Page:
Key findings shared from government apprenticeships report

The manifesto promise of significantly discounted transport for all apprentices is not likely to be implemented until 2020 at the very least

A response has been published by the Government following the education select committee’s report; the Government has agreed that many areas require action and it has identified some ways in which to tackle them.

The manifesto promise of significantly discounted transport for all apprentices is not likely to be implemented until 2020 at the very least. The Government has attributed the delay to the need for further funding, despite recognising that transport cost is one of the many barriers that prevent young people accepting apprenticeships. The Department for Education and Department for Transport recognise the need to collaborate to deliver this promise, but blame the additional cost to taxpayers as the reason behind the main focus now being on preparing and delivering proposals for the promise, ahead of the impending spending review.

The Government has also failed to deliver another of its manifesto commitments; a UCAS-style portal for technical education. The Government stated that it researched the introduction of the portal with young people, colleges and careers advisers, but that the research did not suggest that the current process was challenging or that there was an immediate need for the portal.

The report advised that a cap needed to be placed upon management fees charged by key contractors and what is required by those that subcontract their operations. The Government states that it will now increase the amount of funding that will reach key contractors and ensure that contractors are more transparent by explaining the composition of any fees and charges they may add on.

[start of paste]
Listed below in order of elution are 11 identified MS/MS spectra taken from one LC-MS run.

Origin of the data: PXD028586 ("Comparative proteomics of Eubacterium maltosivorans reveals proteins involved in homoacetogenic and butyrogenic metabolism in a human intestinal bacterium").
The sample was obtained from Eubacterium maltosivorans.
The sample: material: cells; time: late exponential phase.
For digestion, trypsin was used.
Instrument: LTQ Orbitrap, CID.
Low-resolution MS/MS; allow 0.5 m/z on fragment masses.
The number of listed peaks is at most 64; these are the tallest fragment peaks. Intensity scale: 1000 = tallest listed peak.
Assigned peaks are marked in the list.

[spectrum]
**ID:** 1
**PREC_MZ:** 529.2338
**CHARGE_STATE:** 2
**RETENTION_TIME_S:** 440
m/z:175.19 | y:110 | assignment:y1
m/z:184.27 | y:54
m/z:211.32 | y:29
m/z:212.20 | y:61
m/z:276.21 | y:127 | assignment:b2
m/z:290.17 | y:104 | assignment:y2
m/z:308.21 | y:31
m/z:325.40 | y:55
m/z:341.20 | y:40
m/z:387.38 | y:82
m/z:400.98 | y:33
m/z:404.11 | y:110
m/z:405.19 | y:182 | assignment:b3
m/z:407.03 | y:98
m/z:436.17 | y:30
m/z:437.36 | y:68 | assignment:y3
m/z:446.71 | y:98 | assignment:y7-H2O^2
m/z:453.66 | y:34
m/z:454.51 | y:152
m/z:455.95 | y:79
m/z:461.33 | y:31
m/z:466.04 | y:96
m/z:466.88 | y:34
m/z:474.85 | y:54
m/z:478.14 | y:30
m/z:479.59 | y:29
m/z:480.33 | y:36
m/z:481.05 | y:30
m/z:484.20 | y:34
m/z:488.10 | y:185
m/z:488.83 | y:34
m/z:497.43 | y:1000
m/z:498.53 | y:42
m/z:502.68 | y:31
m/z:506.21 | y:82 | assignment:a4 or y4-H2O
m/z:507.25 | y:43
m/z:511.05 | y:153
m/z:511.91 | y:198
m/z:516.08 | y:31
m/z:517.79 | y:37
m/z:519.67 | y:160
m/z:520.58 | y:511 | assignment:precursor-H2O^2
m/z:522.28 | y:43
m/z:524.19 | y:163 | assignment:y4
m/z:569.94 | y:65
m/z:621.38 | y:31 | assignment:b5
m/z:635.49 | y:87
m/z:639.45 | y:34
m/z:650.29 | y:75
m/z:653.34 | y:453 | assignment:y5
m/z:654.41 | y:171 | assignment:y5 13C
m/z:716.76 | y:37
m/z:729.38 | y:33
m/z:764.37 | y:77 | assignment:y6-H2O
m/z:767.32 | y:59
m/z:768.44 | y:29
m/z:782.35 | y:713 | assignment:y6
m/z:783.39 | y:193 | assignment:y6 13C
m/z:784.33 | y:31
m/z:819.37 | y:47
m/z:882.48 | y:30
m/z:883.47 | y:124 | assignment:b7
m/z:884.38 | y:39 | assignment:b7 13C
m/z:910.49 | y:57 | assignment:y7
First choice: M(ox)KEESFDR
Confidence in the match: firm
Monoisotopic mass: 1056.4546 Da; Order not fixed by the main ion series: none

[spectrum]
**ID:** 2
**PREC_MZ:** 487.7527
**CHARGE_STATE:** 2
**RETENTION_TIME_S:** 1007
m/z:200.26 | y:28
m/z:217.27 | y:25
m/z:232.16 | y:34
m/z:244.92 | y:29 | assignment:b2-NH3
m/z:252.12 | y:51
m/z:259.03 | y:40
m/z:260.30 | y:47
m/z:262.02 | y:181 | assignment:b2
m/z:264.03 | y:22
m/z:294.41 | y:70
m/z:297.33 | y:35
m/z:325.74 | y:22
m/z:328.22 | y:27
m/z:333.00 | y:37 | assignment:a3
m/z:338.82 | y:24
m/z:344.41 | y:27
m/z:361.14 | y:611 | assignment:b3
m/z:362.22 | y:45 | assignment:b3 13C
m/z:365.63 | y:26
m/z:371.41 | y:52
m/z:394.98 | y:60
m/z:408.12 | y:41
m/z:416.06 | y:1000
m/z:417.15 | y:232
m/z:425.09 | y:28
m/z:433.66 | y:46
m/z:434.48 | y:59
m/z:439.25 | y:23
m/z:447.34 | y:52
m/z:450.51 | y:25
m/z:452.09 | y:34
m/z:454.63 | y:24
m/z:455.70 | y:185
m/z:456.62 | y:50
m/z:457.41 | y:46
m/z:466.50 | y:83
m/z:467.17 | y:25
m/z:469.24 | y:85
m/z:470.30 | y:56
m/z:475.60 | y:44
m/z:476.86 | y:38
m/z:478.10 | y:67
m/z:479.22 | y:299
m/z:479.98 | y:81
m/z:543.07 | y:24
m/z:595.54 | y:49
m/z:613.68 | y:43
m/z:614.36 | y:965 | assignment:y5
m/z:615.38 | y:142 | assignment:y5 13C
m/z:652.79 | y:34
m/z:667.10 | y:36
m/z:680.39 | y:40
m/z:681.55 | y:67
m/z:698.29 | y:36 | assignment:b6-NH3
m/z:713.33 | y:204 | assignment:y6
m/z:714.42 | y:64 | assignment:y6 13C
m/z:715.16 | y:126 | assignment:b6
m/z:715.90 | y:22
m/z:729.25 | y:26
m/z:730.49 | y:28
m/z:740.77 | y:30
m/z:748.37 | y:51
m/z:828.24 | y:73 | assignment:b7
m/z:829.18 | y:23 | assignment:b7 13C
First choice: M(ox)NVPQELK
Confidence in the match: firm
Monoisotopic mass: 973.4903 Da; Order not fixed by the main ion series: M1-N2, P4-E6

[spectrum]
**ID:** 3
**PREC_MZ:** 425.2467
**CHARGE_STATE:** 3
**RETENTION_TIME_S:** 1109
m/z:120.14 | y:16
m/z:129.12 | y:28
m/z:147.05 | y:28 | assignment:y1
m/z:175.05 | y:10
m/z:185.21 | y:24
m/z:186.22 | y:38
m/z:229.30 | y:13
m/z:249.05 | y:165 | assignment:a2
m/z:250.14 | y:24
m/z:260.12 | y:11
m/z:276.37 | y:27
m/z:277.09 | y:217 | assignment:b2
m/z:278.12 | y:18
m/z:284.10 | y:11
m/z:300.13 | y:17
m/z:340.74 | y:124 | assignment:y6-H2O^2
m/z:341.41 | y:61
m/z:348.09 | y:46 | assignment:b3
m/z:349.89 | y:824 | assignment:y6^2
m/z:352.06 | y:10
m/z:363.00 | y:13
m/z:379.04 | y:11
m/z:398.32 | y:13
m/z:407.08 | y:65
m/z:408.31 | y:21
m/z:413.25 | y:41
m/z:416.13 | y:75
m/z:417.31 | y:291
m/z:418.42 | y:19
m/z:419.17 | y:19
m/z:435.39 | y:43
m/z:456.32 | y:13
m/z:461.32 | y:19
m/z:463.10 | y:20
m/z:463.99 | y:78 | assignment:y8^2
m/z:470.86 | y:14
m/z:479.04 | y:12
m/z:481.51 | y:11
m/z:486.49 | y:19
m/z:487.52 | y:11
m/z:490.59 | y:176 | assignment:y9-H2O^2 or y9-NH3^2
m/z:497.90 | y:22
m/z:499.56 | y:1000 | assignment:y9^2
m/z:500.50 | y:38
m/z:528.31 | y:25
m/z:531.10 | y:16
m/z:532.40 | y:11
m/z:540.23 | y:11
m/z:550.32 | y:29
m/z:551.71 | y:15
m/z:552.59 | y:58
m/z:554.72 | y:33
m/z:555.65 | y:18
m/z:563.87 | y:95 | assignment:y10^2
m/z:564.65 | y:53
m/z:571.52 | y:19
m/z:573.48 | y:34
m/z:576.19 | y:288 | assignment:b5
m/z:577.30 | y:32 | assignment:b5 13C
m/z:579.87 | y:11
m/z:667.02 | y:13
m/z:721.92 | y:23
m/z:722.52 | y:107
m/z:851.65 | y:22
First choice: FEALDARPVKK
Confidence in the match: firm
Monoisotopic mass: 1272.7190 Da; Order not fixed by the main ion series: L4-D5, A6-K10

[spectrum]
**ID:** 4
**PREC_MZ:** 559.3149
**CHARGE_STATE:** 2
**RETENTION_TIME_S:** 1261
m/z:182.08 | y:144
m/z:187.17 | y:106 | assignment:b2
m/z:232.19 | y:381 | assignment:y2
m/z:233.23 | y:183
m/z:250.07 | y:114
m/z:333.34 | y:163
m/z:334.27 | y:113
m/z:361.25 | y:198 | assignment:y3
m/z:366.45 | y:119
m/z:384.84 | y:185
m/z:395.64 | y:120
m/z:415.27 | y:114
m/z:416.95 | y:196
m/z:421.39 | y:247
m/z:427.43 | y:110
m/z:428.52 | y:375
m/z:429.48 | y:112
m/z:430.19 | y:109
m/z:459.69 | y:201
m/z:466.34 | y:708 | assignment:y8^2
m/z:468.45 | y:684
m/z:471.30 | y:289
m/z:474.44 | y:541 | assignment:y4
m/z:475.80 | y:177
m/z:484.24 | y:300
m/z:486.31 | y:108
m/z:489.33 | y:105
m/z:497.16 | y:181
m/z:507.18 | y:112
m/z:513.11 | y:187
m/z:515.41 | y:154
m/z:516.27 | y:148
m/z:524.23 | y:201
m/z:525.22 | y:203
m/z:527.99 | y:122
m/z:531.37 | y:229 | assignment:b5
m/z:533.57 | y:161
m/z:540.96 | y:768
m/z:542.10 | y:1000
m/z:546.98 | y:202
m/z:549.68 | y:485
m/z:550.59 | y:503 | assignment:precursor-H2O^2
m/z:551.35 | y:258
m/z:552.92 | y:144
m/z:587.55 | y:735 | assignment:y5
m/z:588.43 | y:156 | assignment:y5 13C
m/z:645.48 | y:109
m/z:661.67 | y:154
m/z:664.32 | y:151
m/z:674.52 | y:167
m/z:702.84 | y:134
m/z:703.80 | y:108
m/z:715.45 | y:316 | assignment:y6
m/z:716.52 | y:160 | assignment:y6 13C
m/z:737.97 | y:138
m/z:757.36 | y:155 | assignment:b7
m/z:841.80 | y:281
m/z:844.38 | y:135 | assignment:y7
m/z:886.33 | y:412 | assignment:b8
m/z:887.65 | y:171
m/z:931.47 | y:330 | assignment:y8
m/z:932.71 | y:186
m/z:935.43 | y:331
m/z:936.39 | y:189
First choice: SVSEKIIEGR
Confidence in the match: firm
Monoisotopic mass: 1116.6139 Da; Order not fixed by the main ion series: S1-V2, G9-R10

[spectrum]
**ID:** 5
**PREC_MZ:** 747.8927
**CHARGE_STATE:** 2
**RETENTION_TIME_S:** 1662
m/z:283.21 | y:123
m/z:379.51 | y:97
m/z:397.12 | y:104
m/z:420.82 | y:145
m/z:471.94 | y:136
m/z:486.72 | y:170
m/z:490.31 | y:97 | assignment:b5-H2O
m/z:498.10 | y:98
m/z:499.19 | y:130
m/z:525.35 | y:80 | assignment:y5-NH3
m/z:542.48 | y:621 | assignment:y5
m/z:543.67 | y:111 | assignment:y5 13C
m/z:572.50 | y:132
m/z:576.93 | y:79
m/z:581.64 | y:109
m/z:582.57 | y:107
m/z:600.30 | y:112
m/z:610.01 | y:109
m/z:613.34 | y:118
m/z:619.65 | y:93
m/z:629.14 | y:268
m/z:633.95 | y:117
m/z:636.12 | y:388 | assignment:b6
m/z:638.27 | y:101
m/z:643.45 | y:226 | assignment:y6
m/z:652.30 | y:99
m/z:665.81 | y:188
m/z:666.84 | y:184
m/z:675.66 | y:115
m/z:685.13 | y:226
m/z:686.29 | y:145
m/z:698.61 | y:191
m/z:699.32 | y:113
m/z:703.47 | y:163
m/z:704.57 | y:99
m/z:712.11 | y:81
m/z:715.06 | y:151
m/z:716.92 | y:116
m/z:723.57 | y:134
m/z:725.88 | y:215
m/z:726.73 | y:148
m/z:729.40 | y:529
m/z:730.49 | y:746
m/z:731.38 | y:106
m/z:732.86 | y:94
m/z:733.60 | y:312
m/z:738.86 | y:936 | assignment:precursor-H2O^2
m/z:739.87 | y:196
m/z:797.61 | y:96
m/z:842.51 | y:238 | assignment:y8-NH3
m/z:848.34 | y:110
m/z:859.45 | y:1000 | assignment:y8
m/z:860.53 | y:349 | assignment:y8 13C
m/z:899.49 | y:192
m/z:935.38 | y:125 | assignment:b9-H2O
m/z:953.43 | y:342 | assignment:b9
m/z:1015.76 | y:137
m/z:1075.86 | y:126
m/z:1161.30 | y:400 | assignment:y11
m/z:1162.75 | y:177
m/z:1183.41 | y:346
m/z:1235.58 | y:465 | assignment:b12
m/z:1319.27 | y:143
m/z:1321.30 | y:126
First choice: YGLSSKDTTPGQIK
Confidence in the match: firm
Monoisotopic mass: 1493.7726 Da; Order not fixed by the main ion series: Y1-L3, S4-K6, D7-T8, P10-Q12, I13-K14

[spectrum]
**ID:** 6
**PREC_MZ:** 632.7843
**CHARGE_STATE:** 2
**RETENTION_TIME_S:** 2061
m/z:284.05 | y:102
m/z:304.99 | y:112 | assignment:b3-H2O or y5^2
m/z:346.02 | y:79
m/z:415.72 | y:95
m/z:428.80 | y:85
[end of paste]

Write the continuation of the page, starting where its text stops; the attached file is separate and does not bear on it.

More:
The report states that it does not agree with Anne Milton, the Skills Minister, in believing that the larger providers come with less risk. The report does, however, recognise that dealing with one larger provider would be less time consuming than dealing with multiple smaller providers. The Government’s response to the report claims that that is not what was meant; it says that she meant that smaller providers are riskier only in the process of procurement.

It has been agreed that it would be beneficial to publish a report every six months on the progress of the Institute for Apprenticeships that is apprentice-led.

It has been recommended that there should be a kitemark for good apprentice employers. The Government has recognised that employers that provide a positive experience for apprentices should be celebrated and should be able to use the award as a promotion tool. Criteria will be developed and will include quality measures and the input from stakeholders in the sector. The kitemark will allow apprentices to be confident in their decisions and encourage all employers to strive for the recognition.

The report has recognised that the Baker Clause must be adhered to. This clause forces all schools to allow FE providers to advertise their services to school age pupils. The DfE is preparing to intervene where necessary, as ministers are preparing to apply the legislation in other ways, such as writing to parents to inform them of the local establishments available and holding its own career fairs. If intervention takes place, it could do so with the powers made available to it from the Secretary of State.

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